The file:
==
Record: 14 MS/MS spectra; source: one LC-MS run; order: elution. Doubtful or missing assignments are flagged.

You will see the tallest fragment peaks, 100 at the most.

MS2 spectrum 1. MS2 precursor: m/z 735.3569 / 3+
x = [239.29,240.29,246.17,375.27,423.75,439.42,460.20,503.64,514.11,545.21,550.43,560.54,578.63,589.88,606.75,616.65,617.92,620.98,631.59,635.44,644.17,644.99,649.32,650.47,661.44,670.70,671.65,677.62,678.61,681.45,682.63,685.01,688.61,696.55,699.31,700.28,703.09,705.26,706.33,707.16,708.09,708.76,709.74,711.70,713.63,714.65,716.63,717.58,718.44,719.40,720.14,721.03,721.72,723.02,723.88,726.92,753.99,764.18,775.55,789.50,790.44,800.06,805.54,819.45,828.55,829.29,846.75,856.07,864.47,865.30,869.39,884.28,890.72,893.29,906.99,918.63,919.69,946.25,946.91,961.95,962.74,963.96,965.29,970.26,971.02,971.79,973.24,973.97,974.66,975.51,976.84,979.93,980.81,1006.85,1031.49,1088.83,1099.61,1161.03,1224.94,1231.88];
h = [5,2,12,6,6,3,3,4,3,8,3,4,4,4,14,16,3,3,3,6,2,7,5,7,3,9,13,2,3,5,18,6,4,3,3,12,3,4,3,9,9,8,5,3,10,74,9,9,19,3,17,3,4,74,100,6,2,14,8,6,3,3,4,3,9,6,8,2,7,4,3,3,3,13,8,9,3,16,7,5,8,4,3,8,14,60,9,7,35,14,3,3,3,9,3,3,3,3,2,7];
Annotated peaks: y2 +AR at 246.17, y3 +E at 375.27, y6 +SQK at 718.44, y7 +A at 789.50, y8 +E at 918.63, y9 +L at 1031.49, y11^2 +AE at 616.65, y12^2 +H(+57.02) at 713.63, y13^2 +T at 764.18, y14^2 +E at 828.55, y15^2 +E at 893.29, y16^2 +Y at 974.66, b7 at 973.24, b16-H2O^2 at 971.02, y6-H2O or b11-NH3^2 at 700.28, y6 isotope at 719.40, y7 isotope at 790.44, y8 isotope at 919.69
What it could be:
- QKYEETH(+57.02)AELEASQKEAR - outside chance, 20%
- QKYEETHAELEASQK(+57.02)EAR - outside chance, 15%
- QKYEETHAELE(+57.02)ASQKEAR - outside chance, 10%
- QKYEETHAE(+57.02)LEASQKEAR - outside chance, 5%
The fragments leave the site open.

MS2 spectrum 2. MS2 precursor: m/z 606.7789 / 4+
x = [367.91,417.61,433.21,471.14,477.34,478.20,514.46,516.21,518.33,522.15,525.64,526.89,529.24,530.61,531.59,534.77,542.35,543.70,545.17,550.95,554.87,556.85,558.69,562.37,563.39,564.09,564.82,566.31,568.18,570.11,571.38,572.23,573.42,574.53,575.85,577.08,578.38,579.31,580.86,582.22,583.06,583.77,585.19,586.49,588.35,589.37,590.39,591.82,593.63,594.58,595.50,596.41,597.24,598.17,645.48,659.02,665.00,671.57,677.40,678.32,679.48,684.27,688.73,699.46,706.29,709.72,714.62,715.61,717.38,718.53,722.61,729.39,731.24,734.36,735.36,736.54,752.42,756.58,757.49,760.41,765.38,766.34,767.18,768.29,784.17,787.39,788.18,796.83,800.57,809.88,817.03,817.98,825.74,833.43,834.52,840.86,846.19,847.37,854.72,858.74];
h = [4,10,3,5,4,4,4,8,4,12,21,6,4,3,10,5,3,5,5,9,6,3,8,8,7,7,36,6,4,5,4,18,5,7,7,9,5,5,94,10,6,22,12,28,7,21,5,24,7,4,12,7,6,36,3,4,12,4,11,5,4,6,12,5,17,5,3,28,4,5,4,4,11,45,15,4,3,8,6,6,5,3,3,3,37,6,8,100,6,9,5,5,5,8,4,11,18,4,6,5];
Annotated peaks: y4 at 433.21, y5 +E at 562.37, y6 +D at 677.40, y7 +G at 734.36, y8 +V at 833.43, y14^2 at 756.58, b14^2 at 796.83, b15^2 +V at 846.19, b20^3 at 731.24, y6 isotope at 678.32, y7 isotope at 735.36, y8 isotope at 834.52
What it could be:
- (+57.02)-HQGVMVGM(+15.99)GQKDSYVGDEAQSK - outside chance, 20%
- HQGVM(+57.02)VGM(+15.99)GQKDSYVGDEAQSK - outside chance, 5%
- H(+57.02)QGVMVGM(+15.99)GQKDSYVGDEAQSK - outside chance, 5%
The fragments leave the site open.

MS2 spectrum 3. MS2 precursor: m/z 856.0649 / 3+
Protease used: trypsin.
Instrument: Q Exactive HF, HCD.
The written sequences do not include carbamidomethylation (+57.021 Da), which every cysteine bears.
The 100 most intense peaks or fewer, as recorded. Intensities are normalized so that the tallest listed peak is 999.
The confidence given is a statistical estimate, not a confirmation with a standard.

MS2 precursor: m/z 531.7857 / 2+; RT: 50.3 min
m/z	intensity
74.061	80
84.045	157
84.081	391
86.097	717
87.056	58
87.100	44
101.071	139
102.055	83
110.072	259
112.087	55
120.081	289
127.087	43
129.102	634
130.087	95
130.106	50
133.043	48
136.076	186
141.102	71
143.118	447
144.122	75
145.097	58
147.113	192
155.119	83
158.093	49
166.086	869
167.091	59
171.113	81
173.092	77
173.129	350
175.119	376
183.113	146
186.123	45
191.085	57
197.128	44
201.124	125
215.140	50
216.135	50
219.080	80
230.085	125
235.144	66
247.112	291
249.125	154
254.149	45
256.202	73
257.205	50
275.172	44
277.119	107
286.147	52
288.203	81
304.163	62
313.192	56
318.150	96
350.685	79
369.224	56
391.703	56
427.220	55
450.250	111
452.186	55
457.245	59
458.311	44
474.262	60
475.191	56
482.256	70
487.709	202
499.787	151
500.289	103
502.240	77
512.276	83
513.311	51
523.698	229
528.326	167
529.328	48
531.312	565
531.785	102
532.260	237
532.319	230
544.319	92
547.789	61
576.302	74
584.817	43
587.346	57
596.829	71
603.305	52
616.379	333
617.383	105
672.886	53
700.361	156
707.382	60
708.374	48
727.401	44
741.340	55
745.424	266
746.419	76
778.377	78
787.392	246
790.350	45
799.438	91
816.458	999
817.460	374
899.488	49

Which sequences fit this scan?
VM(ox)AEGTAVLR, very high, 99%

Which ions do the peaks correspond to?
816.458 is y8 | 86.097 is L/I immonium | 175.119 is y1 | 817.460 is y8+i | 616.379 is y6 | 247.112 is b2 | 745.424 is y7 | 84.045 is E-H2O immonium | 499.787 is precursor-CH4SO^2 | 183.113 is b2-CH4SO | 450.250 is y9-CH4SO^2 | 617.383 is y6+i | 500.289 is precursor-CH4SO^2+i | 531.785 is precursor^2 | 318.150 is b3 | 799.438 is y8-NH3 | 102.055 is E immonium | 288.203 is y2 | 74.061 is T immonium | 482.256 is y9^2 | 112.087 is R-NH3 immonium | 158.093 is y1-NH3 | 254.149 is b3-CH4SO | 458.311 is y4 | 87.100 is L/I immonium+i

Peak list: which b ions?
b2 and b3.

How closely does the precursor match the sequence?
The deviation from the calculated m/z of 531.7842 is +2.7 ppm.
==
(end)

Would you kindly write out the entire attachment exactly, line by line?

Record: 14 MS/MS spectra; source: one LC-MS run; order: elution. Doubtful or missing assignments are flagged.

You will see the tallest fragment peaks, 100 at the most.

MS2 spectrum 1. MS2 precursor: m/z 735.3569 / 3+
x = [239.29,240.29,246.17,375.27,423.75,439.42,460.20,503.64,514.11,545.21,550.43,560.54,578.63,589.88,606.75,616.65,617.92,620.98,631.59,635.44,644.17,644.99,649.32,650.47,661.44,670.70,671.65,677.62,678.61,681.45,682.63,685.01,688.61,696.55,699.31,700.28,703.09,705.26,706.33,707.16,708.09,708.76,709.74,711.70,713.63,714.65,716.63,717.58,718.44,719.40,720.14,721.03,721.72,723.02,723.88,726.92,753.99,764.18,775.55,789.50,790.44,800.06,805.54,819.45,828.55,829.29,846.75,856.07,864.47,865.30,869.39,884.28,890.72,893.29,906.99,918.63,919.69,946.25,946.91,961.95,962.74,963.96,965.29,970.26,971.02,971.79,973.24,973.97,974.66,975.51,976.84,979.93,980.81,1006.85,1031.49,1088.83,1099.61,1161.03,1224.94,1231.88];
h = [5,2,12,6,6,3,3,4,3,8,3,4,4,4,14,16,3,3,3,6,2,7,5,7,3,9,13,2,3,5,18,6,4,3,3,12,3,4,3,9,9,8,5,3,10,74,9,9,19,3,17,3,4,74,100,6,2,14,8,6,3,3,4,3,9,6,8,2,7,4,3,3,3,13,8,9,3,16,7,5,8,4,3,8,14,60,9,7,35,14,3,3,3,9,3,3,3,3,2,7];
Annotated peaks: y2 +AR at 246.17, y3 +E at 375.27, y6 +SQK at 718.44, y7 +A at 789.50, y8 +E at 918.63, y9 +L at 1031.49, y11^2 +AE at 616.65, y12^2 +H(+57.02) at 713.63, y13^2 +T at 764.18, y14^2 +E at 828.55, y15^2 +E at 893.29, y16^2 +Y at 974.66, b7 at 973.24, b16-H2O^2 at 971.02, y6-H2O or b11-NH3^2 at 700.28, y6 isotope at 719.40, y7 isotope at 790.44, y8 isotope at 919.69
What it could be:
- QKYEETH(+57.02)AELEASQKEAR - outside chance, 20%
- QKYEETHAELEASQK(+57.02)EAR - outside chance, 15%
- QKYEETHAELE(+57.02)ASQKEAR - outside chance, 10%
- QKYEETHAE(+57.02)LEASQKEAR - outside chance, 5%
The fragments leave the site open.

MS2 spectrum 2. MS2 precursor: m/z 606.7789 / 4+
x = [367.91,417.61,433.21,471.14,477.34,478.20,514.46,516.21,518.33,522.15,525.64,526.89,529.24,530.61,531.59,534.77,542.35,543.70,545.17,550.95,554.87,556.85,558.69,562.37,563.39,564.09,564.82,566.31,568.18,570.11,571.38,572.23,573.42,574.53,575.85,577.08,578.38,579.31,580.86,582.22,583.06,583.77,585.19,586.49,588.35,589.37,590.39,591.82,593.63,594.58,595.50,596.41,597.24,598.17,645.48,659.02,665.00,671.57,677.40,678.32,679.48,684.27,688.73,699.46,706.29,709.72,714.62,715.61,717.38,718.53,722.61,729.39,731.24,734.36,735.36,736.54,752.42,756.58,757.49,760.41,765.38,766.34,767.18,768.29,784.17,787.39,788.18,796.83,800.57,809.88,817.03,817.98,825.74,833.43,834.52,840.86,846.19,847.37,854.72,858.74];
h = [4,10,3,5,4,4,4,8,4,12,21,6,4,3,10,5,3,5,5,9,6,3,8,8,7,7,36,6,4,5,4,18,5,7,7,9,5,5,94,10,6,22,12,28,7,21,5,24,7,4,12,7,6,36,3,4,12,4,11,5,4,6,12,5,17,5,3,28,4,5,4,4,11,45,15,4,3,8,6,6,5,3,3,3,37,6,8,100,6,9,5,5,5,8,4,11,18,4,6,5];
Annotated peaks: y4 at 433.21, y5 +E at 562.37, y6 +D at 677.40, y7 +G at 734.36, y8 +V at 833.43, y14^2 at 756.58, b14^2 at 796.83, b15^2 +V at 846.19, b20^3 at 731.24, y6 isotope at 678.32, y7 isotope at 735.36, y8 isotope at 834.52
What it could be:
- (+57.02)-HQGVMVGM(+15.99)GQKDSYVGDEAQSK - outside chance, 20%
- HQGVM(+57.02)VGM(+15.99)GQKDSYVGDEAQSK - outside chance, 5%
- H(+57.02)QGVMVGM(+15.99)GQKDSYVGDEAQSK - outside chance, 5%
The fragments leave the site open.

MS2 spectrum 3. MS2 precursor: m/z 856.0649 / 3+
Protease used: trypsin.
Instrument: Q Exactive HF, HCD.
The written sequences do not include carbamidomethylation (+57.021 Da), which every cysteine bears.
The 100 most intense peaks or fewer, as recorded. Intensities are normalized so that the tallest listed peak is 999.
The confidence given is a statistical estimate, not a confirmation with a standard.

MS2 precursor: m/z 531.7857 / 2+; RT: 50.3 min
m/z	intensity
74.061	80
84.045	157
84.081	391
86.097	717
87.056	58
87.100	44
101.071	139
102.055	83
110.072	259
112.087	55
120.081	289
127.087	43
129.102	634
130.087	95
130.106	50
133.043	48
136.076	186
141.102	71
143.118	447
144.122	75
145.097	58
147.113	192
155.119	83
158.093	49
166.086	869
167.091	59
171.113	81
173.092	77
173.129	350
175.119	376
183.113	146
186.123	45
191.085	57
197.128	44
201.124	125
215.140	50
216.135	50
219.080	80
230.085	125
235.144	66
247.112	291
249.125	154
254.149	45
256.202	73
257.205	50
275.172	44
277.119	107
286.147	52
288.203	81
304.163	62
313.192	56
318.150	96
350.685	79
369.224	56
391.703	56
427.220	55
450.250	111
452.186	55
457.245	59
458.311	44
474.262	60
475.191	56
482.256	70
487.709	202
499.787	151
500.289	103
502.240	77
512.276	83
513.311	51
523.698	229
528.326	167
529.328	48
531.312	565
531.785	102
532.260	237
532.319	230
544.319	92
547.789	61
576.302	74
584.817	43
587.346	57
596.829	71
603.305	52
616.379	333
617.383	105
672.886	53
700.361	156
707.382	60
708.374	48
727.401	44
741.340	55
745.424	266
746.419	76
778.377	78
787.392	246
790.350	45
799.438	91
816.458	999
817.460	374
899.488	49

Which sequences fit this scan?
VM(ox)AEGTAVLR, very high, 99%

Which ions do the peaks correspond to?
816.458 is y8 | 86.097 is L/I immonium | 175.119 is y1 | 817.460 is y8+i | 616.379 is y6 | 247.112 is b2 | 745.424 is y7 | 84.045 is E-H2O immonium | 499.787 is precursor-CH4SO^2 | 183.113 is b2-CH4SO | 450.250 is y9-CH4SO^2 | 617.383 is y6+i | 500.289 is precursor-CH4SO^2+i | 531.785 is precursor^2 | 318.150 is b3 | 799.438 is y8-NH3 | 102.055 is E immonium | 288.203 is y2 | 74.061 is T immonium | 482.256 is y9^2 | 112.087 is R-NH3 immonium | 158.093 is y1-NH3 | 254.149 is b3-CH4SO | 458.311 is y4 | 87.100 is L/I immonium+i

Peak list: which b ions?
b2 and b3.

How closely does the precursor match the sequence?
The deviation from the calculated m/z of 531.7842 is +2.7 ppm.